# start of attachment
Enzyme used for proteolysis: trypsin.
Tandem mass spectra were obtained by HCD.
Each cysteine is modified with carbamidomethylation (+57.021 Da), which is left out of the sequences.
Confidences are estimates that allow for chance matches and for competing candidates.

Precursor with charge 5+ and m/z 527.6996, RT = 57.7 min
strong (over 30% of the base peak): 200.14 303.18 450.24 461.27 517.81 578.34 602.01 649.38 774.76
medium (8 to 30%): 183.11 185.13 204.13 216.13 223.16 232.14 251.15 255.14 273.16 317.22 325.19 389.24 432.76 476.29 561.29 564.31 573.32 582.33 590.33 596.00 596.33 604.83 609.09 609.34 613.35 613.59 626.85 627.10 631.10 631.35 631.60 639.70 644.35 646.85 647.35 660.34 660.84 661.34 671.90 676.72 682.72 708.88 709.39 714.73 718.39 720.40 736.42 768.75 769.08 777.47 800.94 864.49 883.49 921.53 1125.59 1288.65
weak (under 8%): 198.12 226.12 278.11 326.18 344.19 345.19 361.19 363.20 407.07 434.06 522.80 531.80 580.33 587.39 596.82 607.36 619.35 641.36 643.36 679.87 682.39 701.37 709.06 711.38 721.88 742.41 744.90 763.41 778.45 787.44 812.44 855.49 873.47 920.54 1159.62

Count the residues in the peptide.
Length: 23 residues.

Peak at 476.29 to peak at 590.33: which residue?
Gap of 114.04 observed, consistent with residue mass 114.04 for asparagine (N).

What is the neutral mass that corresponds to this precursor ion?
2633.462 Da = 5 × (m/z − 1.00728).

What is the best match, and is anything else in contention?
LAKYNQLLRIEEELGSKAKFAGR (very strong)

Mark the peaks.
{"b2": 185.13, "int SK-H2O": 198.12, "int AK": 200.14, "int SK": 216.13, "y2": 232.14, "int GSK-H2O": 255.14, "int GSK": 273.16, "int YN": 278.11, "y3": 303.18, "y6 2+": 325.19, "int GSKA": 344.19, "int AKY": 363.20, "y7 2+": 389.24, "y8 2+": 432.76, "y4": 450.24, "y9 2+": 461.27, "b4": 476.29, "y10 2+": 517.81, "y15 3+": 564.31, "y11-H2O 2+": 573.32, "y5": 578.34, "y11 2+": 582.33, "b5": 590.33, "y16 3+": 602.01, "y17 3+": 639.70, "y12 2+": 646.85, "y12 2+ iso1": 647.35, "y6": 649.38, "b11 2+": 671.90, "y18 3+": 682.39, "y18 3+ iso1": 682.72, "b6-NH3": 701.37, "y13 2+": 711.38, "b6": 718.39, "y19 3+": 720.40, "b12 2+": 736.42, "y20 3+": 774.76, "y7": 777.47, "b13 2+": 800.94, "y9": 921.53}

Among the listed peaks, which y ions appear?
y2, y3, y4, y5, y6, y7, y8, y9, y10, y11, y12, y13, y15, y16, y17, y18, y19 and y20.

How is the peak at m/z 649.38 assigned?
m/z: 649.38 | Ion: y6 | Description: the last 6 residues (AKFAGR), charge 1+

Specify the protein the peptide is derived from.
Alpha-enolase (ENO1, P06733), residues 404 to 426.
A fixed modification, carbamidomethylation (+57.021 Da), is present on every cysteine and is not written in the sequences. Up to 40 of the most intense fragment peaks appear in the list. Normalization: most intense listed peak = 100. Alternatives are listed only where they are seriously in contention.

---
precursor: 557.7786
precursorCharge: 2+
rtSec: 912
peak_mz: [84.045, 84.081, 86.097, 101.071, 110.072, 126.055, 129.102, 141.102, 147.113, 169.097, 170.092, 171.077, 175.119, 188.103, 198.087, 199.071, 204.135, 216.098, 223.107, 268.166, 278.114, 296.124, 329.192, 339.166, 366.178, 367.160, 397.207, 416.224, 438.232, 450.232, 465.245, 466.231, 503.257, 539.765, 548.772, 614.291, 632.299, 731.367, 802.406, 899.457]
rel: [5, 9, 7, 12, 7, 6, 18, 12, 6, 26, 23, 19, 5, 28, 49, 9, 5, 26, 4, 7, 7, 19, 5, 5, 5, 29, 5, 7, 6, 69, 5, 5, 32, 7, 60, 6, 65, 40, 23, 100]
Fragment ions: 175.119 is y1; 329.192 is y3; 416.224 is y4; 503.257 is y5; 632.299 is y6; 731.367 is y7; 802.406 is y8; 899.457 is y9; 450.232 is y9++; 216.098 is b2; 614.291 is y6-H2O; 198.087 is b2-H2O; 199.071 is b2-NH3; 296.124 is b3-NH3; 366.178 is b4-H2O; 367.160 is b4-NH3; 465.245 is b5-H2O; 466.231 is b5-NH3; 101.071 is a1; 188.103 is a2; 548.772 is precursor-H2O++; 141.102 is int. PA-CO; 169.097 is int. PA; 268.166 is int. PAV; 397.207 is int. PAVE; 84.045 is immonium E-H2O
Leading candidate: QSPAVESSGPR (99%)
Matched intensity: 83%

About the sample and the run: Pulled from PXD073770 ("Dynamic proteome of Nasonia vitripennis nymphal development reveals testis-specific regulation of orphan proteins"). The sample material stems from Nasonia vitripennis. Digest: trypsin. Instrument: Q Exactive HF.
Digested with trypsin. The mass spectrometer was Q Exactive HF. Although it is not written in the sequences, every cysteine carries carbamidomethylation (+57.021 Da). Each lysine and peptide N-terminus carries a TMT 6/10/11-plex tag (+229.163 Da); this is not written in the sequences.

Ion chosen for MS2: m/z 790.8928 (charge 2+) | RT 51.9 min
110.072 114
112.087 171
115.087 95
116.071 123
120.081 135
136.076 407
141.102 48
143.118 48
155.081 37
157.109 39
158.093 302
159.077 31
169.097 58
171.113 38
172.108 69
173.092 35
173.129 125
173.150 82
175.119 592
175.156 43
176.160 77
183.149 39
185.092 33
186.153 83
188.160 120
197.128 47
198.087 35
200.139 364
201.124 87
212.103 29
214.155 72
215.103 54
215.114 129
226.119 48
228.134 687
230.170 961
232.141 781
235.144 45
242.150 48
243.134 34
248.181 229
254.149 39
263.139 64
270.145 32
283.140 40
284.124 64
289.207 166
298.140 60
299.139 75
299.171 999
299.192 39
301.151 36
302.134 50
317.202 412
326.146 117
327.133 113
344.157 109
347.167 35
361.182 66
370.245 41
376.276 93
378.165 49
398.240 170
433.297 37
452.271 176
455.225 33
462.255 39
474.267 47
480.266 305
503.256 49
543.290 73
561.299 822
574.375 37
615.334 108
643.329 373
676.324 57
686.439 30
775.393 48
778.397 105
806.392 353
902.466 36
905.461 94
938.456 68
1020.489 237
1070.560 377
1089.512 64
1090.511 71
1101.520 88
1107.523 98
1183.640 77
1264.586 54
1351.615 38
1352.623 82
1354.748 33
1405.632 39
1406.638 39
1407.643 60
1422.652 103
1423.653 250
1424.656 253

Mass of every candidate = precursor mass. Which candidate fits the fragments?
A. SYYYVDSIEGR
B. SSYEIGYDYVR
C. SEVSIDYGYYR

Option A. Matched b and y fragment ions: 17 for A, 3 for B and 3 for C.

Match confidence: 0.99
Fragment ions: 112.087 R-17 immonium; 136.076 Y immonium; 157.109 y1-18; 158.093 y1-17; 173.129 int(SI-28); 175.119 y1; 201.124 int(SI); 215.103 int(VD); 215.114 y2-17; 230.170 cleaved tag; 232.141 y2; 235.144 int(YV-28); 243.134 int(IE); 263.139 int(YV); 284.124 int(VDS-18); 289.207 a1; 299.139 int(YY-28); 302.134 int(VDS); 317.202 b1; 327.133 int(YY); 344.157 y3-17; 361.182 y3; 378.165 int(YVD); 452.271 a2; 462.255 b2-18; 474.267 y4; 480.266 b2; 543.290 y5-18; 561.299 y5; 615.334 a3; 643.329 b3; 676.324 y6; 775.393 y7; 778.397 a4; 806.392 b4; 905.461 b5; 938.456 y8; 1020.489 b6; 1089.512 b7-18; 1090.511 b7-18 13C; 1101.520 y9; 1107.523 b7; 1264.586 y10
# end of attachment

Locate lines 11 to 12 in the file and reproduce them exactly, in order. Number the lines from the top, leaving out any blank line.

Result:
Peak at 476.29 to peak at 590.33: which residue?
Gap of 114.04 observed, consistent with residue mass 114.04 for asparagine (N).